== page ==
the court is really doing is importing transformativeness from the right of
publicity defense to Rogers, which I
can’t see as a benefit, especially given the mess it further makes of the video
game cases, which I would’ve thought couldn’t get worse. Silly me.  Also, “to appropriate the goodwill” sounds
worryingly intent-based, though the court isn’t clear on this, and Rogers itself was supposed to draw a
line between “to invoke the cultural significance of” and “to infringe” which
is now apparently infinitely regressed into the test.  Suppose the defendants credibly testify that
the purpose of the use was to create a joke that felt contemporary and
casual.  Is that “artistic”?]
The court continues:
“[f]or artistic relevance to ‘be above zero,’ the mark must both relate to the
defendant’s work and the defendant must add his own artistic expression beyond
that represented by the mark.” 
[Apparently original artwork and minimal jokery does not qualify as
artistic expression as a matter of law; I would have thought it should.]  For example, “[n]o one seeing Warhol’s work
would think he was merely trying to appropriate the goodwill inhering in
Campbell’s mark; no one thought Warhol was selling soup, just art.” [And what
do they think defendants are selling? 
Trademarks?  Unsurprisingly, here
we also have evidence-free judicial factfinding about consumer perceptions of Warhol—a
hallmark, no pun intended, of transformativeness cases. Also, if you can
plausibly explain to me why Andy Warhol is not “simply”
copying the soup cans
but defendants here might be, in a way that doesn’t
rely on Andy Warhol’s own (partially soup-generated) fame, I will knit you a
sweater from very nice wool. Warhol
famously (like
honey badger itself) didn’t
care
, and much critical reaction at the time thought he was making nonsense;
the canvases
sold badly
.  Query what would happen
if Richard Prince invested in defendants today.]
Next, the court treats
the trademark owner as an “artist” even though it is beyond peradventure that
the trademark laws are not about creativity: “[I]t cannot be that defendants
can simply copy a trademark into their greeting cards without adding their own
artistic expression or elements and claim the same First Amendment protection
as the original artist. That would turn trademark law on its head.” [This would
only be true if you assume that all trademarks are “artwork” and ignore
“source-indicating use” as a meaningful limitation on trademark protection—the
latter of which, in fairness, is the modern US trend, even if it shouldn’t be
because it creates problems like this one.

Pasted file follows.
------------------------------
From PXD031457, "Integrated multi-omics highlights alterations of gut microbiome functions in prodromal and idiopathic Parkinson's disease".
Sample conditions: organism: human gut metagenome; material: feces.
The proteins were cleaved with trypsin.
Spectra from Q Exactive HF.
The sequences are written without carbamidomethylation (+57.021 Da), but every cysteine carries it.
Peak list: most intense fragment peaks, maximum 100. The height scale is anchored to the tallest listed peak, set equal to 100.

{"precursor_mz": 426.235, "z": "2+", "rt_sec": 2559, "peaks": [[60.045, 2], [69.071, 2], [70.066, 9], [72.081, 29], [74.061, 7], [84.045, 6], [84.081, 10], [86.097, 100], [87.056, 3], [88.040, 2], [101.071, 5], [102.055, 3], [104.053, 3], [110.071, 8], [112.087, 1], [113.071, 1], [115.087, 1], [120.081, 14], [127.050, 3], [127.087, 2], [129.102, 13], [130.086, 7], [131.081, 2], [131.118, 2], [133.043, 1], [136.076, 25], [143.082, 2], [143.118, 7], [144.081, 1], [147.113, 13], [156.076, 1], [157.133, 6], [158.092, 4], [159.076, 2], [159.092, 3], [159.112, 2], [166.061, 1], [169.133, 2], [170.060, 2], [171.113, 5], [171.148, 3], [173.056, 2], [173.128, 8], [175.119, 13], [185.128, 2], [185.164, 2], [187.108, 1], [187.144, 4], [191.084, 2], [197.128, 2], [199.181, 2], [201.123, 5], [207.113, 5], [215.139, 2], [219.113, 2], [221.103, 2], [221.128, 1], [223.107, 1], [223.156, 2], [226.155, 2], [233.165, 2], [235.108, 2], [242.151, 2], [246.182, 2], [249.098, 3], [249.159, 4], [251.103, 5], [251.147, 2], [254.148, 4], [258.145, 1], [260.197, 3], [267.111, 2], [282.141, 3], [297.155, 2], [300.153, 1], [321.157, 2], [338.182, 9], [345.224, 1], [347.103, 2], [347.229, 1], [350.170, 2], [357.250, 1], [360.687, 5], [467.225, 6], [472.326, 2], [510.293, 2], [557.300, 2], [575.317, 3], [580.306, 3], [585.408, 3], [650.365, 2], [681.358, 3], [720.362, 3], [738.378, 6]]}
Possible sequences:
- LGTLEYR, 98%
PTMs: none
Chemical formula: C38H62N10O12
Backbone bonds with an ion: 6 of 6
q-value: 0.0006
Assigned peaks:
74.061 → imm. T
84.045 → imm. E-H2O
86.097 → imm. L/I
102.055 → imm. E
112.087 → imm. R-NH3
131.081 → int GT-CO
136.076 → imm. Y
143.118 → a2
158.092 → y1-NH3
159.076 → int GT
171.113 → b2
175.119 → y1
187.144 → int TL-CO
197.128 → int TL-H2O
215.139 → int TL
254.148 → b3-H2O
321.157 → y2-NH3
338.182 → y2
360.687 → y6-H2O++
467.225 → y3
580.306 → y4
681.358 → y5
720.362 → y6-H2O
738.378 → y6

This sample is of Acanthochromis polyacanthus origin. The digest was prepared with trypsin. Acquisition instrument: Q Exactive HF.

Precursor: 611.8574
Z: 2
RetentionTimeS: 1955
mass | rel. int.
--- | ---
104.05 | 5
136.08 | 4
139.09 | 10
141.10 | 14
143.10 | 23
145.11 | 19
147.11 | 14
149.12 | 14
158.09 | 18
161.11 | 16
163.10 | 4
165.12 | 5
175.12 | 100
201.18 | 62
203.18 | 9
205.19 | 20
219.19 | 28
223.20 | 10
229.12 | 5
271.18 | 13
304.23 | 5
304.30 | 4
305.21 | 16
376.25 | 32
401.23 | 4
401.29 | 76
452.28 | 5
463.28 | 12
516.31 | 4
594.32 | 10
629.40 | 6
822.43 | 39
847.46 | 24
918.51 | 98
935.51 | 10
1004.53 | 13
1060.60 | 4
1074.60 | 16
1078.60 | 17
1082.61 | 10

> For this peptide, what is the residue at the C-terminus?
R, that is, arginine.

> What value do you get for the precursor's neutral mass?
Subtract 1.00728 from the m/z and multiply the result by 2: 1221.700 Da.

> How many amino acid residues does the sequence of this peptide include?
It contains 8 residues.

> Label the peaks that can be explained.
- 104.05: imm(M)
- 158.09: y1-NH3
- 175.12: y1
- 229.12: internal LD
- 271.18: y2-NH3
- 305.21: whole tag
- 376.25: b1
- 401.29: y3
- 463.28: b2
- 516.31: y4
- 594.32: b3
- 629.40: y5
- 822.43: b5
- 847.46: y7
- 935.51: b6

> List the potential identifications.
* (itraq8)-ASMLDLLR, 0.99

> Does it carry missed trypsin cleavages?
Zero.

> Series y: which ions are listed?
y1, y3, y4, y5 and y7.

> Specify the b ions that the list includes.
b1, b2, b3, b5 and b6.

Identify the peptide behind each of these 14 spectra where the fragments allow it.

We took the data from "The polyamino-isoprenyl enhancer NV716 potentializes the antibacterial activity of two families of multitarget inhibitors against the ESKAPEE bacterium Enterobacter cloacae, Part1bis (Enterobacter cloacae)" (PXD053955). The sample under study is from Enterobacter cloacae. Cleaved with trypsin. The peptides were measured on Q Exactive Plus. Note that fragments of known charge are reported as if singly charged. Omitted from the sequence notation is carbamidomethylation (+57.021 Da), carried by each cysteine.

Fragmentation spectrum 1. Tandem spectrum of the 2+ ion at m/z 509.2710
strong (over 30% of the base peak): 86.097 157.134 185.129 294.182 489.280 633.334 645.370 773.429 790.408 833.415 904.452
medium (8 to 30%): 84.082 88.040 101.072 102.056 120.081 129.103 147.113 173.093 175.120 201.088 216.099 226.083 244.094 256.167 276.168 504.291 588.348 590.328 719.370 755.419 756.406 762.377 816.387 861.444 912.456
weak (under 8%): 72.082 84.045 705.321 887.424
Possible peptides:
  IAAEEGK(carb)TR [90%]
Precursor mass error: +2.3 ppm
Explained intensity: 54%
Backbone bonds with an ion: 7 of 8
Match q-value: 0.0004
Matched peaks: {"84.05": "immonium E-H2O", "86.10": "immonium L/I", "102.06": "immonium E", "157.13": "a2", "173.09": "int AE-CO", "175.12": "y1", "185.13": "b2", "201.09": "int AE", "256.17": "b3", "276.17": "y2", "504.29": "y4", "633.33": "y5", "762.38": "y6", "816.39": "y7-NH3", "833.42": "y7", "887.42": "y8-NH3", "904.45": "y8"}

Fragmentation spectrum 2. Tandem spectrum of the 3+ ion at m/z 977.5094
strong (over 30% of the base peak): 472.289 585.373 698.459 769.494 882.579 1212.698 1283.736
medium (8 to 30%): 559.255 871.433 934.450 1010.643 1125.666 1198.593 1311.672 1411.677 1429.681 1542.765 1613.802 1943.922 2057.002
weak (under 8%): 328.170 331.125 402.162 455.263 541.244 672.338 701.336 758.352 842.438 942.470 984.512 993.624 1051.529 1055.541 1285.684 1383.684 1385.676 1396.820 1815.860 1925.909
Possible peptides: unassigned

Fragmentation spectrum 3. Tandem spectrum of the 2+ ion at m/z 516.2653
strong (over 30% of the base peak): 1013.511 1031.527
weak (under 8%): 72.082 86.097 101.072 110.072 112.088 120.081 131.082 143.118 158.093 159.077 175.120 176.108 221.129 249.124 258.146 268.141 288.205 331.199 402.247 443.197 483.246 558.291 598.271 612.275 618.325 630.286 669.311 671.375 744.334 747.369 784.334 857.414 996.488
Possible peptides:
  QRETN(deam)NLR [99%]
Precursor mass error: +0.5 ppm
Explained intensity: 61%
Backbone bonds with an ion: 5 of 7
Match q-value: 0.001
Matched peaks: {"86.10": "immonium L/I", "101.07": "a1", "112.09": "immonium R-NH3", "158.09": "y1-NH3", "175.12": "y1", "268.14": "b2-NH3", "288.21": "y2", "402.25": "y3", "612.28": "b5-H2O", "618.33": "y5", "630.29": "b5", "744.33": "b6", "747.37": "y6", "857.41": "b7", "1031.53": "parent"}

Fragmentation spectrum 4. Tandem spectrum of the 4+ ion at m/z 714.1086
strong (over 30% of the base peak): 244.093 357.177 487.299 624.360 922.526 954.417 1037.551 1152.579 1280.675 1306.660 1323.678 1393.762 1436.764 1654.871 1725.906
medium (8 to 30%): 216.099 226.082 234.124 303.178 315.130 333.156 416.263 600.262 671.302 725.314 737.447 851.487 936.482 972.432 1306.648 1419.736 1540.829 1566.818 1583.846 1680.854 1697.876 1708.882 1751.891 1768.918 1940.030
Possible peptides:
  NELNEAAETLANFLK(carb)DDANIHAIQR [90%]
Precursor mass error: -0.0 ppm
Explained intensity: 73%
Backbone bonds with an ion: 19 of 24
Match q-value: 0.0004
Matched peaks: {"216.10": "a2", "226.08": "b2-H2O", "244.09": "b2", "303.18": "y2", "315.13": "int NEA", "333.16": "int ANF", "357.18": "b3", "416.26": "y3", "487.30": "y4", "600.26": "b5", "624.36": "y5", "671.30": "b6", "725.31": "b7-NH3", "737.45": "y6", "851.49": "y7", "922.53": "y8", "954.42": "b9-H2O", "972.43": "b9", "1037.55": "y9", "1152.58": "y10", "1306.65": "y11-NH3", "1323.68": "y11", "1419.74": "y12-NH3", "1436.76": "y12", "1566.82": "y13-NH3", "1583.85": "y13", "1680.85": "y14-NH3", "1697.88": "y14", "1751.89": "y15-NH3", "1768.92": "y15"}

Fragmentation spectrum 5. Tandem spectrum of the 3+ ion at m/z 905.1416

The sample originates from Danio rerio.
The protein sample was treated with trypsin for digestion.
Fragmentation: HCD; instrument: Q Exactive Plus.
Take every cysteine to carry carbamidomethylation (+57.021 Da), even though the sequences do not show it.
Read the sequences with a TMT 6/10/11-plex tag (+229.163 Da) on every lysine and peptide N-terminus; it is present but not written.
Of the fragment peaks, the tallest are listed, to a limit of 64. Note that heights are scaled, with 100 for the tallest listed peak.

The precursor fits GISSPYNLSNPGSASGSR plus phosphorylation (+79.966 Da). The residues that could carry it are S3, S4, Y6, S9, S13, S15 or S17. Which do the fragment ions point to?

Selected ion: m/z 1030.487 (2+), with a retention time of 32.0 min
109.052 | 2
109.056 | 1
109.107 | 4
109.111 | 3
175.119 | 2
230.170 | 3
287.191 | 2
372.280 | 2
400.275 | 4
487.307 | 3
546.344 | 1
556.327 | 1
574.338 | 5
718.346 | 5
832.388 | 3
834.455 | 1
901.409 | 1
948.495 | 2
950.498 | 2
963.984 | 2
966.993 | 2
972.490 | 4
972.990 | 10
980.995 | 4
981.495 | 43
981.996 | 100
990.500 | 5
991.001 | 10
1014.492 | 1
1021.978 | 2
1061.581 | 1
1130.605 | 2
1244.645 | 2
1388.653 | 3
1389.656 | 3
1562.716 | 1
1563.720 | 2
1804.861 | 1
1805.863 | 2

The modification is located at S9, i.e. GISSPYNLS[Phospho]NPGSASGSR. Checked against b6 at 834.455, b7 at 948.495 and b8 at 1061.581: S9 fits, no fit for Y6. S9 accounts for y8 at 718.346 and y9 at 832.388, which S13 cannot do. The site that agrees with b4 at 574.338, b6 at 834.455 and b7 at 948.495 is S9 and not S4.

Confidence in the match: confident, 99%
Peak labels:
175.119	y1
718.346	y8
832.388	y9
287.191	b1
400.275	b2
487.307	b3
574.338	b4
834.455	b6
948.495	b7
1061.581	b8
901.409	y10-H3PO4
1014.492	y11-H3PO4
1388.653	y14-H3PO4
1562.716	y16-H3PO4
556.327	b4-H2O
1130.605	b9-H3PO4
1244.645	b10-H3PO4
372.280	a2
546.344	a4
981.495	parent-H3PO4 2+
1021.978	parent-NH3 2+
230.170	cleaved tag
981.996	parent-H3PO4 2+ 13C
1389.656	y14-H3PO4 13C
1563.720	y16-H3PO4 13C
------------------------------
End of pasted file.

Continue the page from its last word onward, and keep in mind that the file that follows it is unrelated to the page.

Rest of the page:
The court’s counterfactual reminds me of Justice Breyer’s example in the
Wal-Mart oral argument of a hairbrush
shaped like a grape: although I can imagine a card that just said “Coca-Cola”
on the front and nothing on the inside, I can’t really imagine who would bother
to make it or who would buy it, so I don’t know why assuming that such a card
would infringe helps us answer the question of whether a greeting card that
does more than that could infringe.  Would
that even be a greeting card?]
For purposes of
summary judgment, “defendants may have merely appropriated the goodwill
inhering in Gordon’s mark without adding any creativity of their own.”  [Query: if there is testimony that the
greeting cards as a whole are copyrightable despite using a stock phrase,
should that satisfy the inquiry?  If not,
why not?  What other standard for
“creativity” do we have?]  It was true
that the uses weren’t non sequiturs and made sense in context [presumably contra Parks], but there was a triable issue of fact “whether defendants added
their own artistic expression, as opposed to just copying Gordon’s artistic
expression.”
And then the court
notes that Gordon presented evidence that he sold products bearing the mark,
including greeting cards (and that defendants declined a licensing deal with
him and defendants’ president testified [unconvincingly] that he couldn’t
recall what inspired the cards).  With
the placement of this discussion, the court seems to be grasping towards some
sort of creativity-substitution standard—did they fill the same market niche,
satisfying the same demand for expression?—but this isn’t a copyright
infringement case.  A short phrase like
HBDC isn’t copyrightable.  In fact, as
framed, the court has just put copyright preclusion squarely on the table: if
the question is whether there was copying of expression, that sure sounds like
a right equivalent to copyright protection.
Anyway, “a jury
could possibly conclude that defendants used the phrases for artistic reasons on
one or more cards but not on others.” 
This wasn’t like other prior cases, the court said.  In Rogers,
“[t]he film did not appropriate Ginger’s mark; it came in praise of her craft, celebrating
Rogers and Astaire’s ‘elegance and class’ and contrasting it with the ‘gaudiness
and banality of contemporary television.’” [Which is to say it appropriated more